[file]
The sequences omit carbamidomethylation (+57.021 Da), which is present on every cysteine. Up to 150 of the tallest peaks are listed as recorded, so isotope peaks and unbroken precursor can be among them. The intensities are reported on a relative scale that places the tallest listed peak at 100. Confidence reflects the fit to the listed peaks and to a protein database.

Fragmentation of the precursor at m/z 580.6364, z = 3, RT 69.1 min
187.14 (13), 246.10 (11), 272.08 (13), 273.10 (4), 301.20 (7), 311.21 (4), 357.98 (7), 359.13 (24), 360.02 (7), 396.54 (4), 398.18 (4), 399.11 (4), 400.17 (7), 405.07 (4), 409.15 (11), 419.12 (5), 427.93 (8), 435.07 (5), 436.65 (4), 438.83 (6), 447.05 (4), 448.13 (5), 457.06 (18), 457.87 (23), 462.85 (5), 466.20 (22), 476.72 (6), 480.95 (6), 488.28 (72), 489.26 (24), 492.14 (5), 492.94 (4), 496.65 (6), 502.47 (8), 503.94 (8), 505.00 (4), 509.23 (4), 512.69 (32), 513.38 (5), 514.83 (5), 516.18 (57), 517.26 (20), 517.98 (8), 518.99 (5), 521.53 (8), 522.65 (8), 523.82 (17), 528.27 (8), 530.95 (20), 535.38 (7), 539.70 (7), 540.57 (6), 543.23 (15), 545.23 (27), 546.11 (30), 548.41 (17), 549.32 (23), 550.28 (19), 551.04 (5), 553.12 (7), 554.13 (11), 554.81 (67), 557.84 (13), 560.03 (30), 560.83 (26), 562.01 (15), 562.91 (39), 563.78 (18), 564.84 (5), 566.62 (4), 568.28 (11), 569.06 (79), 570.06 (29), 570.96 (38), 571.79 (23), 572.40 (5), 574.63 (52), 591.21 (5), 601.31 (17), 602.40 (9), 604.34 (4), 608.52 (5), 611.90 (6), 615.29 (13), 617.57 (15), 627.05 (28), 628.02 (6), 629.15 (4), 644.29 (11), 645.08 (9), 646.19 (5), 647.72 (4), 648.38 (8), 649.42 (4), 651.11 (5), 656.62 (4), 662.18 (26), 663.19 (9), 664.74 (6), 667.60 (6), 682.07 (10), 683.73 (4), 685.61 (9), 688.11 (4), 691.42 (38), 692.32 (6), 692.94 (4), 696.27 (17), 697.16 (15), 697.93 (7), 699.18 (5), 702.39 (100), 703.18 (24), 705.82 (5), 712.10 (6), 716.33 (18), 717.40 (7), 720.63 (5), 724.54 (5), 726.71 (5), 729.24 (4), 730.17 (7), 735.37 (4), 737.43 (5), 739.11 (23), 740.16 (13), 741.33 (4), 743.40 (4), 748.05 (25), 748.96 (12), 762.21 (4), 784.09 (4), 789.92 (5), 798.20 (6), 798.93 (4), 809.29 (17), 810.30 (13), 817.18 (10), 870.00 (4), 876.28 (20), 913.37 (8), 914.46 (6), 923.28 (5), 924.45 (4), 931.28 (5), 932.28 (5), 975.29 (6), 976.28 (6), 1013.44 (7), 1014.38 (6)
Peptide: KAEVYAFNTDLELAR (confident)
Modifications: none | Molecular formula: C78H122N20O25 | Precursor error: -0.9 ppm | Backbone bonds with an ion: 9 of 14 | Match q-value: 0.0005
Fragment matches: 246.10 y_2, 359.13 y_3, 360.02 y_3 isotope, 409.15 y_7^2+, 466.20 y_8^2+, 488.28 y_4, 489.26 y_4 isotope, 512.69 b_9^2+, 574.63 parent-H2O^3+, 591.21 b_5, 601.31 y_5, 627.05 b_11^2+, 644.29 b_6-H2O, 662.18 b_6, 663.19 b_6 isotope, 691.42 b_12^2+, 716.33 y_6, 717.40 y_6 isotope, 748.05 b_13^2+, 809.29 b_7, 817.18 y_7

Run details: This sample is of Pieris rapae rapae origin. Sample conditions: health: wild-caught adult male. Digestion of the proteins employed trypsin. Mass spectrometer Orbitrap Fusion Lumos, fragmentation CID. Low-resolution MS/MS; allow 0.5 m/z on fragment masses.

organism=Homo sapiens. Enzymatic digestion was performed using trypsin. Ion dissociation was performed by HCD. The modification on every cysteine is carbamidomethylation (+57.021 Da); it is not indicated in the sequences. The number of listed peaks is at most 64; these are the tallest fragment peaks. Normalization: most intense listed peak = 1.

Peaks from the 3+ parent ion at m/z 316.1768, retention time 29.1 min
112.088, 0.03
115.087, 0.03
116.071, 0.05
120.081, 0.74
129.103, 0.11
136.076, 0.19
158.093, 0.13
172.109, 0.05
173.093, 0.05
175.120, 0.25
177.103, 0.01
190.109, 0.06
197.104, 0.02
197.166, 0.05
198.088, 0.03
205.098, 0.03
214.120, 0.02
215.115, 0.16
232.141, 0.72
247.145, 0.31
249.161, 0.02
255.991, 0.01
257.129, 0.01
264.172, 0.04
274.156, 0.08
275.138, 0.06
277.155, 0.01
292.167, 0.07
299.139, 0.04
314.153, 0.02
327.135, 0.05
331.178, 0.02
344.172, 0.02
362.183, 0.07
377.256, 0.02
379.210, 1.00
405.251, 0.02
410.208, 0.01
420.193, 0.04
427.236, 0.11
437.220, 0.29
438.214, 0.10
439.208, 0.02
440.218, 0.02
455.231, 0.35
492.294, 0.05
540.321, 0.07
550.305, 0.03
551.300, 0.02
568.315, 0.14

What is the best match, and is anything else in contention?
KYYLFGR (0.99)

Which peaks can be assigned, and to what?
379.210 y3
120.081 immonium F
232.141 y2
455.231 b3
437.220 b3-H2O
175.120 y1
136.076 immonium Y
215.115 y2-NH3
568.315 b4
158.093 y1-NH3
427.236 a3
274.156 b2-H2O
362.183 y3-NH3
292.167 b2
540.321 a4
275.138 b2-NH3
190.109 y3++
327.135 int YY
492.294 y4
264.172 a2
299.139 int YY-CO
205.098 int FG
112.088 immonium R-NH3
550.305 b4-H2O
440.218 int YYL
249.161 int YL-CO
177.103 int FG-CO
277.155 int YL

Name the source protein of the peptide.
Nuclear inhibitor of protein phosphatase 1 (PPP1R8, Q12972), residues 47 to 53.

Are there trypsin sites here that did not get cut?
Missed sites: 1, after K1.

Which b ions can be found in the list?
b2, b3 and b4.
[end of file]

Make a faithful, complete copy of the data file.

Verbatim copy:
The sequences omit carbamidomethylation (+57.021 Da), which is present on every cysteine. Up to 150 of the tallest peaks are listed as recorded, so isotope peaks and unbroken precursor can be among them. The intensities are reported on a relative scale that places the tallest listed peak at 100. Confidence reflects the fit to the listed peaks and to a protein database.

Fragmentation of the precursor at m/z 580.6364, z = 3, RT 69.1 min
187.14 (13), 246.10 (11), 272.08 (13), 273.10 (4), 301.20 (7), 311.21 (4), 357.98 (7), 359.13 (24), 360.02 (7), 396.54 (4), 398.18 (4), 399.11 (4), 400.17 (7), 405.07 (4), 409.15 (11), 419.12 (5), 427.93 (8), 435.07 (5), 436.65 (4), 438.83 (6), 447.05 (4), 448.13 (5), 457.06 (18), 457.87 (23), 462.85 (5), 466.20 (22), 476.72 (6), 480.95 (6), 488.28 (72), 489.26 (24), 492.14 (5), 492.94 (4), 496.65 (6), 502.47 (8), 503.94 (8), 505.00 (4), 509.23 (4), 512.69 (32), 513.38 (5), 514.83 (5), 516.18 (57), 517.26 (20), 517.98 (8), 518.99 (5), 521.53 (8), 522.65 (8), 523.82 (17), 528.27 (8), 530.95 (20), 535.38 (7), 539.70 (7), 540.57 (6), 543.23 (15), 545.23 (27), 546.11 (30), 548.41 (17), 549.32 (23), 550.28 (19), 551.04 (5), 553.12 (7), 554.13 (11), 554.81 (67), 557.84 (13), 560.03 (30), 560.83 (26), 562.01 (15), 562.91 (39), 563.78 (18), 564.84 (5), 566.62 (4), 568.28 (11), 569.06 (79), 570.06 (29), 570.96 (38), 571.79 (23), 572.40 (5), 574.63 (52), 591.21 (5), 601.31 (17), 602.40 (9), 604.34 (4), 608.52 (5), 611.90 (6), 615.29 (13), 617.57 (15), 627.05 (28), 628.02 (6), 629.15 (4), 644.29 (11), 645.08 (9), 646.19 (5), 647.72 (4), 648.38 (8), 649.42 (4), 651.11 (5), 656.62 (4), 662.18 (26), 663.19 (9), 664.74 (6), 667.60 (6), 682.07 (10), 683.73 (4), 685.61 (9), 688.11 (4), 691.42 (38), 692.32 (6), 692.94 (4), 696.27 (17), 697.16 (15), 697.93 (7), 699.18 (5), 702.39 (100), 703.18 (24), 705.82 (5), 712.10 (6), 716.33 (18), 717.40 (7), 720.63 (5), 724.54 (5), 726.71 (5), 729.24 (4), 730.17 (7), 735.37 (4), 737.43 (5), 739.11 (23), 740.16 (13), 741.33 (4), 743.40 (4), 748.05 (25), 748.96 (12), 762.21 (4), 784.09 (4), 789.92 (5), 798.20 (6), 798.93 (4), 809.29 (17), 810.30 (13), 817.18 (10), 870.00 (4), 876.28 (20), 913.37 (8), 914.46 (6), 923.28 (5), 924.45 (4), 931.28 (5), 932.28 (5), 975.29 (6), 976.28 (6), 1013.44 (7), 1014.38 (6)
Peptide: KAEVYAFNTDLELAR (confident)
Modifications: none | Molecular formula: C78H122N20O25 | Precursor error: -0.9 ppm | Backbone bonds with an ion: 9 of 14 | Match q-value: 0.0005
Fragment matches: 246.10 y_2, 359.13 y_3, 360.02 y_3 isotope, 409.15 y_7^2+, 466.20 y_8^2+, 488.28 y_4, 489.26 y_4 isotope, 512.69 b_9^2+, 574.63 parent-H2O^3+, 591.21 b_5, 601.31 y_5, 627.05 b_11^2+, 644.29 b_6-H2O, 662.18 b_6, 663.19 b_6 isotope, 691.42 b_12^2+, 716.33 y_6, 717.40 y_6 isotope, 748.05 b_13^2+, 809.29 b_7, 817.18 y_7

Run details: This sample is of Pieris rapae rapae origin. Sample conditions: health: wild-caught adult male. Digestion of the proteins employed trypsin. Mass spectrometer Orbitrap Fusion Lumos, fragmentation CID. Low-resolution MS/MS; allow 0.5 m/z on fragment masses.

organism=Homo sapiens. Enzymatic digestion was performed using trypsin. Ion dissociation was performed by HCD. The modification on every cysteine is carbamidomethylation (+57.021 Da); it is not indicated in the sequences. The number of listed peaks is at most 64; these are the tallest fragment peaks. Normalization: most intense listed peak = 1.

Peaks from the 3+ parent ion at m/z 316.1768, retention time 29.1 min
112.088, 0.03
115.087, 0.03
116.071, 0.05
120.081, 0.74
129.103, 0.11
136.076, 0.19
158.093, 0.13
172.109, 0.05
173.093, 0.05
175.120, 0.25
177.103, 0.01
190.109, 0.06
197.104, 0.02
197.166, 0.05
198.088, 0.03
205.098, 0.03
214.120, 0.02
215.115, 0.16
232.141, 0.72
247.145, 0.31
249.161, 0.02
255.991, 0.01
257.129, 0.01
264.172, 0.04
274.156, 0.08
275.138, 0.06
277.155, 0.01
292.167, 0.07
299.139, 0.04
314.153, 0.02
327.135, 0.05
331.178, 0.02
344.172, 0.02
362.183, 0.07
377.256, 0.02
379.210, 1.00
405.251, 0.02
410.208, 0.01
420.193, 0.04
427.236, 0.11
437.220, 0.29
438.214, 0.10
439.208, 0.02
440.218, 0.02
455.231, 0.35
492.294, 0.05
540.321, 0.07
550.305, 0.03
551.300, 0.02
568.315, 0.14

What is the best match, and is anything else in contention?
KYYLFGR (0.99)

Which peaks can be assigned, and to what?
379.210 y3
120.081 immonium F
232.141 y2
455.231 b3
437.220 b3-H2O
175.120 y1
136.076 immonium Y
215.115 y2-NH3
568.315 b4
158.093 y1-NH3
427.236 a3
274.156 b2-H2O
362.183 y3-NH3
292.167 b2
540.321 a4
275.138 b2-NH3
190.109 y3++
327.135 int YY
492.294 y4
264.172 a2
299.139 int YY-CO
205.098 int FG
112.088 immonium R-NH3
550.305 b4-H2O
440.218 int YYL
249.161 int YL-CO
177.103 int FG-CO
277.155 int YL

Name the source protein of the peptide.
Nuclear inhibitor of protein phosphatase 1 (PPP1R8, Q12972), residues 47 to 53.

Are there trypsin sites here that did not get cut?
Missed sites: 1, after K1.

Which b ions can be found in the list?
b2, b3 and b4.